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Global recognition for instore innovation

The Global Innovation Awards (GIA) program was created by the IHA and International Home + Housewares Show to foster innovation and excellence in home and housewares retailing throughout the world. This year saw 30 national winners from 29 countries. The competition is structured on a two-tier level, evaluating national and global retailers across the following metrics: Overall mission statement, vision and strategy, store design and layout, visual merchandising, displays and window displays, marketing, advertising and promotions, customer service and staff training, innovation.

Retailers need to be aware that consumers, no matter the generation, are shopping faster than ever, says Michelle Hespe, author, publisher and content writer of the Home + Housewares Inspiration magazine: “Success will come from making them slow down and notice you.” Adapting to a new emotionally charged and uber-connected world of retail was a point of judging for the selected nominees of the GIA.

Nominees from around the globe, including New Zealand’s own Citta Design, were selected as winners for overall excellence of innovation within their stores. NZ Retailcaught up with several winners from around the globe to see what the win meant for their retail store, and how they think their store stacks up internationally.

Australia: Jumbled, winner of the global nominee award

Judges’ comment: Jumbled is a destination of colourful inspiration that brings the best of the city to rural Australia… A joyful retail space full of colourful and unique finds. Jumbled is a store with soul that shows customers how to build a space with personality. Fresh, bold and playful, Jumbled is a must see for all colour lovers.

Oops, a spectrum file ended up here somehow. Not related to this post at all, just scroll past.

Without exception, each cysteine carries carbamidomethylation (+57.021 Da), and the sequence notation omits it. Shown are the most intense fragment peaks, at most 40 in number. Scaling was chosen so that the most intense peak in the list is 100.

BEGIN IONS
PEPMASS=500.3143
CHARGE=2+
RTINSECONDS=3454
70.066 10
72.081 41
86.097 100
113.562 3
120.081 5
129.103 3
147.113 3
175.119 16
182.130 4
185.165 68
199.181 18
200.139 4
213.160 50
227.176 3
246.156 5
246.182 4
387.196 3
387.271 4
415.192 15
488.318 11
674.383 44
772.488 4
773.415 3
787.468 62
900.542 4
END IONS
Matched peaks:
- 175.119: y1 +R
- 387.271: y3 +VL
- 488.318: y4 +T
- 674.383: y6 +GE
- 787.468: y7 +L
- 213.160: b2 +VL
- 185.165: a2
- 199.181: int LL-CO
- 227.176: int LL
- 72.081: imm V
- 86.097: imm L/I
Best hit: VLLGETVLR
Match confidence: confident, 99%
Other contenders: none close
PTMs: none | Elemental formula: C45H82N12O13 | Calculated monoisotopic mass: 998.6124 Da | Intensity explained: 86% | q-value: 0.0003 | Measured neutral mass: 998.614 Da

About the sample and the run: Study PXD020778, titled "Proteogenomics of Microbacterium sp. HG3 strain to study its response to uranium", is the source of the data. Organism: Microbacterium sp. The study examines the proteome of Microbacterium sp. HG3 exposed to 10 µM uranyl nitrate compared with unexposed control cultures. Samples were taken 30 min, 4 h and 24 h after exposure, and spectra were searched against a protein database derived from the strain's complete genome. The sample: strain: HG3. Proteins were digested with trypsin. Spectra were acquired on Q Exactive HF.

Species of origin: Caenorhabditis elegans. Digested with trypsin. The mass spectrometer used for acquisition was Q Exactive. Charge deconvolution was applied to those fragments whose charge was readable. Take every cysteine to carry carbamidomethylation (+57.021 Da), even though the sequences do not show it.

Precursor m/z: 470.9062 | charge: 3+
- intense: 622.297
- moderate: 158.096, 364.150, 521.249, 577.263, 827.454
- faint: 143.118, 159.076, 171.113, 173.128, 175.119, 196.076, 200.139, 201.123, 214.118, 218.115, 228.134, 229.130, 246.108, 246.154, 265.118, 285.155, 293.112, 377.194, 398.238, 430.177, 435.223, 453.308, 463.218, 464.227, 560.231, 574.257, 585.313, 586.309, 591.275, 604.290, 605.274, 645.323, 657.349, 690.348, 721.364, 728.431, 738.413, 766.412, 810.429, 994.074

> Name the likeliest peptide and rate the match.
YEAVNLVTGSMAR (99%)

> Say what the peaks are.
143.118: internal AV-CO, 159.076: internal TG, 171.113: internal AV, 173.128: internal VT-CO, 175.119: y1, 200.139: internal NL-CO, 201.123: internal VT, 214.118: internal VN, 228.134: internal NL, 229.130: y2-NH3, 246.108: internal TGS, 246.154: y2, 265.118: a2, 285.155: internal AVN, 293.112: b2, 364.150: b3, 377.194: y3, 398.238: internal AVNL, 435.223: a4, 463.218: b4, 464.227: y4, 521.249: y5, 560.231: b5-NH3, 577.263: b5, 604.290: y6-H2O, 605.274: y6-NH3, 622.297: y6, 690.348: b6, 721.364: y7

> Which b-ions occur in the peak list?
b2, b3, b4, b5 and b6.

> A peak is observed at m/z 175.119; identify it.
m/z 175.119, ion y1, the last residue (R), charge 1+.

Out of 100s of contestants, your store was selected as a winner. What were your thoughts when receiving the title? 

Pip Brett, founder of Jumbled: “We were so excited and humbled to win the Global Honouree Award – it was completely unexpected and a huge honour. It allowed me to travel to the US and meet other people doing inspiring things in retail from around the world. Stepping away from the business for a couple of weeks really allowed me to think about what changes we can make in order to deliver an even more amazing experience for our customers.”

Why do you think your store stood out for the panel? 

To me, it wasn’t about who was making the most sales, but instead about what stores were doing to establish a connection with their customers. I think they really loved our curated ‘zones’, the fact that we’ve created a meeting place with our cafe ‘Nimrod’s’ and that we’ve made it all work together seamlessly. I am really proud of what Jumbled has been able to achieve and the fact that our customers love it so much.

In your opinion, what are some of the top trends are you expecting to see in your country in the next few years?